As street violence spikes in big cities across America run by Democrats, as parents grieve the loss of their children in the street gang wars, two things become terribly clear:
The first is that Black Lives Matter isn't promoting much, if any, public outrage at city halls run by Democratic Party mayors over urban street violence that is out of control.
BLM isn't a movement as much as it is a political and fundraising arm, founded by neo-Marxists and currently aligned with the Democratic Party. BLM sees no percentage in pressuring big-city mayors to stop street violence. Its outrage is select and reserved for white police officers who kill unarmed Black men.
But it's the second thing that hardly gets attention from media that skews left, and from Democratic Party politicians:
Those young, white and woke BLM supporters who filled the streets, masked, chanting and angry, in legitimate protests over the Minneapolis police killing of George Floyd by a white police officer aren't venting much public, organized outrage over Black children being slaughtered.
They shouted so loudly and passionately about defunding or abolishing the police, but aren't they also concerned about the lives of Black children being taken in street gang wars across the country?
It's possible they're just terrified and sad and don't know what to do without leaders to herd them. They might need a safe space, even though the children being shot to death don't have a safe space.
Or, could it just be that the protesters, so silent now, see no political advantage for the November elections in drawing attention to the Black children, some as young as 1, who are killed?
This is July. And what's on their mind is November, November, November.
Nationally, the white protesters who joined BLM and filled the streets during the George Floyd protests are almost sure to vote Democrat in November.
I'll take a leap of faith and guess that the white and woke live in wealthy and working-class neighborhoods. Many no doubt are from white suburbs, and their parents are Democratic Party donors.
They don't live in neighborhoods where car doors open and guns come out and children are killed almost every day. And so from them, we hear nothing but summer crickets.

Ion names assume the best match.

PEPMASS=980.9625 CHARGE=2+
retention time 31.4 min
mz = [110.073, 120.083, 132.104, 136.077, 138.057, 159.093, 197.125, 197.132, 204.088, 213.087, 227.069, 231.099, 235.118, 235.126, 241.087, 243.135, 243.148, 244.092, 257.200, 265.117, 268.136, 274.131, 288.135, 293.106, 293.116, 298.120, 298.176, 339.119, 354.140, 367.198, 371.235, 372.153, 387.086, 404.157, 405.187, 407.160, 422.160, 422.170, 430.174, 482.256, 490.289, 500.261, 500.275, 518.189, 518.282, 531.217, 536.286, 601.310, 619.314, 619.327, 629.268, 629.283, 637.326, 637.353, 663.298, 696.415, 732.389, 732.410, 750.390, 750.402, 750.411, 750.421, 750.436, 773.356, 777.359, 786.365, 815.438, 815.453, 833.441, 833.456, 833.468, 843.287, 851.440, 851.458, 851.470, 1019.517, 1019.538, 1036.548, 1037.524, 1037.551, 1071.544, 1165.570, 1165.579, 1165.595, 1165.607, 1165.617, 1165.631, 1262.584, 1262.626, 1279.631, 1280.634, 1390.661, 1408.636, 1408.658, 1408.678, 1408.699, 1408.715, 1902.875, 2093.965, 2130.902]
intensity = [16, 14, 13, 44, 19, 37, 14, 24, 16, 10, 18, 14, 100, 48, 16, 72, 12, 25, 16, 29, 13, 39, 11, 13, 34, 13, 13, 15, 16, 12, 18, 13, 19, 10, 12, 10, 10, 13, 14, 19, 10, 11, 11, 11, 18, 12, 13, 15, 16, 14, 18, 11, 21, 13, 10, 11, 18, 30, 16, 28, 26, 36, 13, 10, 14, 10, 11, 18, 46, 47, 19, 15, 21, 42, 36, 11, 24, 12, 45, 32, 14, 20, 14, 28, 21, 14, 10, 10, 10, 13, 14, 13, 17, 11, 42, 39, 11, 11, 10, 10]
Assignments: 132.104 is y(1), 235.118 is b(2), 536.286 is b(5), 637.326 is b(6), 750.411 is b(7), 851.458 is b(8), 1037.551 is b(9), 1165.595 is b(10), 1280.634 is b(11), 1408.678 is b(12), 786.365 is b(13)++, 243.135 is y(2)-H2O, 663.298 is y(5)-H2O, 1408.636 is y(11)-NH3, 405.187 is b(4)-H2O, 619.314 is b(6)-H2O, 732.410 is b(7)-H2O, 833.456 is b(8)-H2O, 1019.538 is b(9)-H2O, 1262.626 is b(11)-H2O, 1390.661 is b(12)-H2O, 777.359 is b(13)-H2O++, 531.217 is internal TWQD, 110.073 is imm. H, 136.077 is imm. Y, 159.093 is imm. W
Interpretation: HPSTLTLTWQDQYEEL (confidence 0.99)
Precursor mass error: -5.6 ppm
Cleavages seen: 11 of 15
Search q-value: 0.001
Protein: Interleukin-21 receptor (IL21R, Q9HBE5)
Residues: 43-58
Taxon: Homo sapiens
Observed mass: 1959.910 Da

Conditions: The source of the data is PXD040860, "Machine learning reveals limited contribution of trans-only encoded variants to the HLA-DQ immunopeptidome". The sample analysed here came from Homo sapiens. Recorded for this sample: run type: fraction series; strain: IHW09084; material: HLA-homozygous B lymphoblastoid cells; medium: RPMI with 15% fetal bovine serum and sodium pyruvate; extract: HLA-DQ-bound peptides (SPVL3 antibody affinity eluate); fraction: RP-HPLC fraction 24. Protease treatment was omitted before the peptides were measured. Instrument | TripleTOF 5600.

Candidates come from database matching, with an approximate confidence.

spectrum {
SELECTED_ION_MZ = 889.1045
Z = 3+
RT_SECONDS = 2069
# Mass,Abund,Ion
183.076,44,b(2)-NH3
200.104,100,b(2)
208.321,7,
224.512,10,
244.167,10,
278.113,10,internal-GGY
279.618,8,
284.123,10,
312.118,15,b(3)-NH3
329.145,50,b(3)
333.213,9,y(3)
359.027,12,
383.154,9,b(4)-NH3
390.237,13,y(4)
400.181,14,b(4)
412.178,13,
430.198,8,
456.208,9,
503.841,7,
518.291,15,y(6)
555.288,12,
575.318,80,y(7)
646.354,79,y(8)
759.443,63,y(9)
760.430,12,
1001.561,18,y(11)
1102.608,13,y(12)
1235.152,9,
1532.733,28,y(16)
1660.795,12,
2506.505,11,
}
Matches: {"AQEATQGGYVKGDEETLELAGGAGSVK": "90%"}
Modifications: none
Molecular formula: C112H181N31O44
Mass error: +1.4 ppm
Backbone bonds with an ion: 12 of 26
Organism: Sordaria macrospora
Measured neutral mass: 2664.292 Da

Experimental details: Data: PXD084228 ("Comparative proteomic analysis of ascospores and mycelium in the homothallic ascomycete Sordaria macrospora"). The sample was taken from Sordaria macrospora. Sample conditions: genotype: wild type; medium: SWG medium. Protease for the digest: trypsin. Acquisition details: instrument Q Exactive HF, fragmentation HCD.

Then the bullets start flying again, in cities across America, in Chicago, Atlanta, New York and Milwaukee and elsewhere, and babies are cut down.
"They say Black lives matter," said Secoriya Williamson, whose 8-year-old daughter was shot to death in Atlanta the other day. "You killed your own. You killed your own this time. ... You killed a child. She didn't do nothing to nobody."
In Chicago, there were some 90 people shot over the Fourth of July weekend, including 7-year-old Natalia Wallace, who was killed when armed hitters jumped from a car and began spraying gunfire into a crowd.
And on Monday there were some 19 shot. On Tuesday, there were 11 shot.
Chicago has always been a violent city, and street gangs have historically been intertwined with local politics, providing muscle and intimidation long before the days when Paul Ricca let the world believe that Al Capone was the boss.
According to Tribune reporting, Chicago homicides as of Sunday have risen sharply, by 39 percent this year so far, with 353 homicides reported, compared with 254 during the same period last year. And shootings of one or more people struck by gunfire are up 42 percent.
Homicide data alone doesn't tell the story of violence. Shootings tell the story. In Chicago, the worst year on record was 1992, with more than 940 homicides.
But what would 2020's final death count be if paramedics and emergency room doctors were working with technology from the early 1990s?
Does it matter?
If data can't be forged into a weapon for the November elections, does it matter in America anymore?
I called Rafael A. Mangual, a legal policy analyst for the conservative Manhattan Institute and a writer for City Journal.
He's studied the left's new favorite social justice warrior toys, including "decarceration" and liberal criminal bond policy that allows for the release of the violent from jails, even if they'd been arrested previously on gun charges.
And I asked him why white protesters aren't pressuring big-city Democratic Party mayors to do more about the wave of spiking urban violence, including in Chicago, where Mekhi James, 3, was killed in the gang wars just weeks ago.
"As cynical as it may sound, it's hard not to conclude that the lack of political pressure being brought to bear on Chicago leaders to get tough on crime is at least partly a function of the fact that the gang violence claiming so many innocent lives -- like that of 3-year-old Mekhi James -- is a problem from which the donor class lives several degrees removed," Mangual said.
That's not cynicism. That's reality.
"As bad as things are on the city's South and West sides, its high-end neighborhoods and upper-middle-class suburbs remain very safe," he said. "As a result, the political class doesn't bear any of the downside risk that attends the misguided 'decarceration' and de-policing efforts so popular among 'progressives' desperate to establish their social justice bona fides."
When it comes to the lives of Black children taken in street violence, what's clear is that the white woke world has no skin in the game.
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